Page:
In the present study, protein rates of the samples were between 25.12 and 28.06%. Gulec . (2004) reported the lowest and highest rates of protein in cheese samples and control Kashar samples to be 24.5 to 31.36% and 24.5 to 31.28% while Sarýoglu and Oner (2006) found this rate in Kashar samples and control group to be 27.70 to 36.64% and 27.25 to 34.40%, respectively. WSN values increased during ripening period. Yılmaz and Dagdemir (2012) found WSN to be significantly higher in control cheese until day 120, followed by BW1 (single-layer coating). The ripening index value ranged from 14.71 to 21.11% for control sample and 12.45 to 19.95% for X and 14.10 to 18.66% for Y. Yıldırım . (2006) reported that the ripening index of Kashar cheese samples increased steadily until the 60 th d of ripening. Gulec . (2004) found ripening index values of all samples were similar until 60 th d while on 90 th d, ripening index values of control increased more than coated samples. The coating method used significantly affected the ripening of cheese. As can be seen in Table 1 , 12% TCA-SN content in the cheese samples increased with increasing ripening time ( p <0.05). The values of 12% TCA-SN, expressed as %, showed a significant increase ( p <0.05) during ripening process ( Yılmaz and Dagdemir, 2012 ). Aydemir (2010) reported that the increase in WSN%TN and TCA%TN values was low when the Kashar cheese samples were ripened at 4±1℃ following the pre-ripening. The pH 4.6- SN ranged from 6.52 to 8.69% for the control samples, 7.22 to 9.21% for X and 4.25 to 6.46% for Y was significant ( p <0.05) during ripening time. The values of pH 4.6-SN were found to be 10.72-23.76% in the sample of Kashar cheese samples in Hayaloglu (2009) .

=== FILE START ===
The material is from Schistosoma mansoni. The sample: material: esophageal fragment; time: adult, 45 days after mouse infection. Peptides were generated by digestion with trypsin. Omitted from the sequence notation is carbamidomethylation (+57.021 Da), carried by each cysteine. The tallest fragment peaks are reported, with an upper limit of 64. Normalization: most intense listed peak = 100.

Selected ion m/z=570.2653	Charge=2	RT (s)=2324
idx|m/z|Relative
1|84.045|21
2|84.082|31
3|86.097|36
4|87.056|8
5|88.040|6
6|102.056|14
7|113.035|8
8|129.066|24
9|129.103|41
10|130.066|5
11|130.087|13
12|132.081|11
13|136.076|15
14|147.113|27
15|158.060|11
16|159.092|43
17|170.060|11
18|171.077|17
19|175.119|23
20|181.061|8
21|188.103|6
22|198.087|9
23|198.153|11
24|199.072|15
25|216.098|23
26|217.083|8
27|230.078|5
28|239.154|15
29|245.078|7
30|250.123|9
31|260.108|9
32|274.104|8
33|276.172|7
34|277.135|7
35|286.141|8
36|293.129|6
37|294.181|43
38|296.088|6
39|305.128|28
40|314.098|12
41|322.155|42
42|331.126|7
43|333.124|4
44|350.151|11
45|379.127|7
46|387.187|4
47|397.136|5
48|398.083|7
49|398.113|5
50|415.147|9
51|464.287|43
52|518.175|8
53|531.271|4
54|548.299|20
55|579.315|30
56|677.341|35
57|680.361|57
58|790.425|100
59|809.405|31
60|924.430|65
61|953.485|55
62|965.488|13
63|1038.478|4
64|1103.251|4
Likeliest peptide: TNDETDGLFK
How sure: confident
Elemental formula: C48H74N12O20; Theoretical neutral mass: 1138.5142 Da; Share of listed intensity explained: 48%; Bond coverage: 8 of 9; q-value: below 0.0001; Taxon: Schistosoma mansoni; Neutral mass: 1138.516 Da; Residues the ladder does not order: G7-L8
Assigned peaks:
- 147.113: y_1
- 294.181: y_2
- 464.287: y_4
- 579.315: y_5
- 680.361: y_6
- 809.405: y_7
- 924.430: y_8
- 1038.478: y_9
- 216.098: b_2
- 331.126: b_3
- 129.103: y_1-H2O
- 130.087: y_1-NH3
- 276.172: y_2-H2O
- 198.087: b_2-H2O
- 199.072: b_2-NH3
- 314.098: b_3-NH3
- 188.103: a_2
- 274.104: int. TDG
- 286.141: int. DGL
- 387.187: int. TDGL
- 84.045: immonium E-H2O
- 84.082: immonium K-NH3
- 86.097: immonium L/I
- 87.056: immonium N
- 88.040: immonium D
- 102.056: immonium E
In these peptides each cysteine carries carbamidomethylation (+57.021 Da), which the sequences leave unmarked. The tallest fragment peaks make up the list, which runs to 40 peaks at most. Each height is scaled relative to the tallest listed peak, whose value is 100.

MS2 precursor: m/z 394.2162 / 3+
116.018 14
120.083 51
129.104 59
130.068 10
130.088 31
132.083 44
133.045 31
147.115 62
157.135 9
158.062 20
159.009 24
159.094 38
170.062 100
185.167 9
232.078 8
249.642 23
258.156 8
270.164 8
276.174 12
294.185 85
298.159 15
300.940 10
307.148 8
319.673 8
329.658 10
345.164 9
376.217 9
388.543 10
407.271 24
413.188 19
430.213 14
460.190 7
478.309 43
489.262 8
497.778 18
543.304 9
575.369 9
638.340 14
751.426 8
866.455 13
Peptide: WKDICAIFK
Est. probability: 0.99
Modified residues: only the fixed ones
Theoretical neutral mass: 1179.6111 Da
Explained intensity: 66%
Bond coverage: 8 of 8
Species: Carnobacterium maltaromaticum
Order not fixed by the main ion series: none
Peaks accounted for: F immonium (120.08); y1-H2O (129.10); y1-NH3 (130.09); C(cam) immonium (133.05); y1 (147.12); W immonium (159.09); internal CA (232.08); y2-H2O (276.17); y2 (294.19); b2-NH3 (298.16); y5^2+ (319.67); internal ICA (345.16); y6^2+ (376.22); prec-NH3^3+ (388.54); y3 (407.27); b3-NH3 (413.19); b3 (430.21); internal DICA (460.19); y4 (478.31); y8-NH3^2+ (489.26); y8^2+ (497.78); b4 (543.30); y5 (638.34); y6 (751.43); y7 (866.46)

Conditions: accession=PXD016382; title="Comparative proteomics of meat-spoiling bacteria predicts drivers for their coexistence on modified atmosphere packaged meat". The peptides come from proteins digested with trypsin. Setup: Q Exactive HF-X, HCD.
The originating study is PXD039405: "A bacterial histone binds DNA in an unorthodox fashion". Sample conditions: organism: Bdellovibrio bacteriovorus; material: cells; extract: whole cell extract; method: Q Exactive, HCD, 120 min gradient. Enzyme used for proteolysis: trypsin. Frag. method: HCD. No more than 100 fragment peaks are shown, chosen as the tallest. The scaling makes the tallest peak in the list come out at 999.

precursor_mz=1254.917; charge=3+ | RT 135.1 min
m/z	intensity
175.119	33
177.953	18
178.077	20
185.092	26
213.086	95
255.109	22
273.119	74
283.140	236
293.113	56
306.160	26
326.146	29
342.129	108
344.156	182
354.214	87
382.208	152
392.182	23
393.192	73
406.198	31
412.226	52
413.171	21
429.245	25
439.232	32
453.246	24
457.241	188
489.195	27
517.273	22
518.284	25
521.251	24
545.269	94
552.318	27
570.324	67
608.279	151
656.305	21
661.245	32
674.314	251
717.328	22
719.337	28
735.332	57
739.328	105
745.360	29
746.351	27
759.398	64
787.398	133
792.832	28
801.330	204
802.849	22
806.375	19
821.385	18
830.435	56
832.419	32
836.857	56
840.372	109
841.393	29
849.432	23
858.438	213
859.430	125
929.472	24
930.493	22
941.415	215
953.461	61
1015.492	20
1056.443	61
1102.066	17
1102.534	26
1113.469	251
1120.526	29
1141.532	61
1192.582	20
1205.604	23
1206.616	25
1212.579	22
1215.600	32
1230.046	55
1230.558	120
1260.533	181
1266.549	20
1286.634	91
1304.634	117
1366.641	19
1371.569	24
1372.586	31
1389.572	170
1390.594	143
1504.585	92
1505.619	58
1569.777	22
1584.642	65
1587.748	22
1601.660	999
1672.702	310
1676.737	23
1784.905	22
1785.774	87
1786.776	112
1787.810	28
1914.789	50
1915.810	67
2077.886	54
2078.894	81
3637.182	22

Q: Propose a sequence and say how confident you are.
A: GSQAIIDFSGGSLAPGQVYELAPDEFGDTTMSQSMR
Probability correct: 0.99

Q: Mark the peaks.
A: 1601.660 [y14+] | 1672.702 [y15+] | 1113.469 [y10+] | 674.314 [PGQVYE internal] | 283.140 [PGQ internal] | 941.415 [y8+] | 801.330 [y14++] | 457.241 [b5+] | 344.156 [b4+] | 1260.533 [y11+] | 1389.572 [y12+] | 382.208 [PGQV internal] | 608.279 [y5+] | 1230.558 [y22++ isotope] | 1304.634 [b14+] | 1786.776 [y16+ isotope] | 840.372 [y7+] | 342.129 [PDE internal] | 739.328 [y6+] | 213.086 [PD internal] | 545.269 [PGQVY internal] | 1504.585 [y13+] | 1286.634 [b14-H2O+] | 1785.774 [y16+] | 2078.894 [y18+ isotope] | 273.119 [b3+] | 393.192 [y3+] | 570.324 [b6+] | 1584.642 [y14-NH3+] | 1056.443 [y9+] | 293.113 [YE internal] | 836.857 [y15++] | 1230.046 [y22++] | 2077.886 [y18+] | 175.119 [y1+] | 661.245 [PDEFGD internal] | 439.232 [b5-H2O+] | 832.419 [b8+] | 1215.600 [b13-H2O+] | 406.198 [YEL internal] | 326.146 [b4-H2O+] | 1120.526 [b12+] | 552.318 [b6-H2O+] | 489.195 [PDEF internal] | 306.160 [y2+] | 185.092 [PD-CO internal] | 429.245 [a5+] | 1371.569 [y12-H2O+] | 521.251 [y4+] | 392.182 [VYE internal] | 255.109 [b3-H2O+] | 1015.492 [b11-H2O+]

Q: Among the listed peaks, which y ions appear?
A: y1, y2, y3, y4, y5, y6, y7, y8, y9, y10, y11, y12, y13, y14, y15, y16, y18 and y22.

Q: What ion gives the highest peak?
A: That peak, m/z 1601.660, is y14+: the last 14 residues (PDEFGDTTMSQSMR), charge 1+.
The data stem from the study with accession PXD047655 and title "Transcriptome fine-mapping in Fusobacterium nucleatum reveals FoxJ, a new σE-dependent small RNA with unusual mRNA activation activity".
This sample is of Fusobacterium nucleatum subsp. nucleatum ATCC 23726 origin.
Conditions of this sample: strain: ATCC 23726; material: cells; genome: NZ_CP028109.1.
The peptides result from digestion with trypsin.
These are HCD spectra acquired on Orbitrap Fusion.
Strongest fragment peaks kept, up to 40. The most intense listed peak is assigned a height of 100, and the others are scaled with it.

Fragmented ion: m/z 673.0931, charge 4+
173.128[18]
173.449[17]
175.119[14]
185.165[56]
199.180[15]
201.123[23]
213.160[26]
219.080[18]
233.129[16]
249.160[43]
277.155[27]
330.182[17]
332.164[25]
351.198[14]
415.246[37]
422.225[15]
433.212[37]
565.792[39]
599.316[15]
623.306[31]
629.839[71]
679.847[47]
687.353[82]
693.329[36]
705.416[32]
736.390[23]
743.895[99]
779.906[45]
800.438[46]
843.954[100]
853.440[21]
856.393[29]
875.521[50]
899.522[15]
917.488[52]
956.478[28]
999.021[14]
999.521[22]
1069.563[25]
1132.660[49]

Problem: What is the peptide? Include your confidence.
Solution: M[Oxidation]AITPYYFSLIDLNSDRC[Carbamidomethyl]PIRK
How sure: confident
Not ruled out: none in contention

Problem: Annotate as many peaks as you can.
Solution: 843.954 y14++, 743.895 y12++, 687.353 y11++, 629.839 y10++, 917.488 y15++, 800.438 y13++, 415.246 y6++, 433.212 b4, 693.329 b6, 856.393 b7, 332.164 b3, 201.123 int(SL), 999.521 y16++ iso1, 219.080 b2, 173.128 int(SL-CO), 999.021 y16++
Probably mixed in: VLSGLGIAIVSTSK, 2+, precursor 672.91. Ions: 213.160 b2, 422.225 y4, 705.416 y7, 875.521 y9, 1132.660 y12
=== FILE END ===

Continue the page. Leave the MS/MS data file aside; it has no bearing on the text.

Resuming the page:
- Sensory evaluation
Results of the sensory evaluation of 90 day cheese samples on a scale from 1 (poor) to 9 (excellent) are shown in a radar plot in Fig. 3 . A significant difference ( p <0.05) was found to be between the samples for colour-appearance, taste, texture, odour and general acceptability. C sample was preferred the most by the panellists. Y sample was given the lowest scores by the panellists. Yıldırım . (2006) reported lower texture and taste scores of vacuum-packaged Kashar cheese compared to control and those coated with casein. Di Pierro . (2011) stated that compared to control, Ricotta cheese exhibited better texture conditions when it was coated with chitosan/whey protein film while no difference was found to be in visual appearance, texture, flavour and odour between uncoated and chitosan/whey protein film coated Ricotta cheese samples. Cetinkaya . (2004) reported significant differences between Kashar samples coated with beewax in terms of aroma, flavour, o colour, appearance and texture.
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Changes in sensory characteristics of Göbek Kashar cheese after 90 d of storage.
Coating of Göbek Kashar cheese with edible film composed of chitosan and chitosan/whey protein showed reducing effect on the microbial growth and extended the shelf-life of the products. It is indicated from the results that the use of chitosan/whey protein can suppress mould growth during the ripening time without any adverse effects on cheese quality. During the ripening process of cheese, the level of soluble nitrogen components determined the effect of the edible film coating on the rate and extent of proteolysis quantitatively in cheese. In terms of sensorial evaluation, panellists gave the highest scores especially to C group. This study may be important since it could indicate successfully through the coated samples with chitosan and chitosan/whey protein that the mentioned materials could be used as good coating materials in the manufacture of Göbek Kashar cheese and extended throughout this cheese production to improve quality.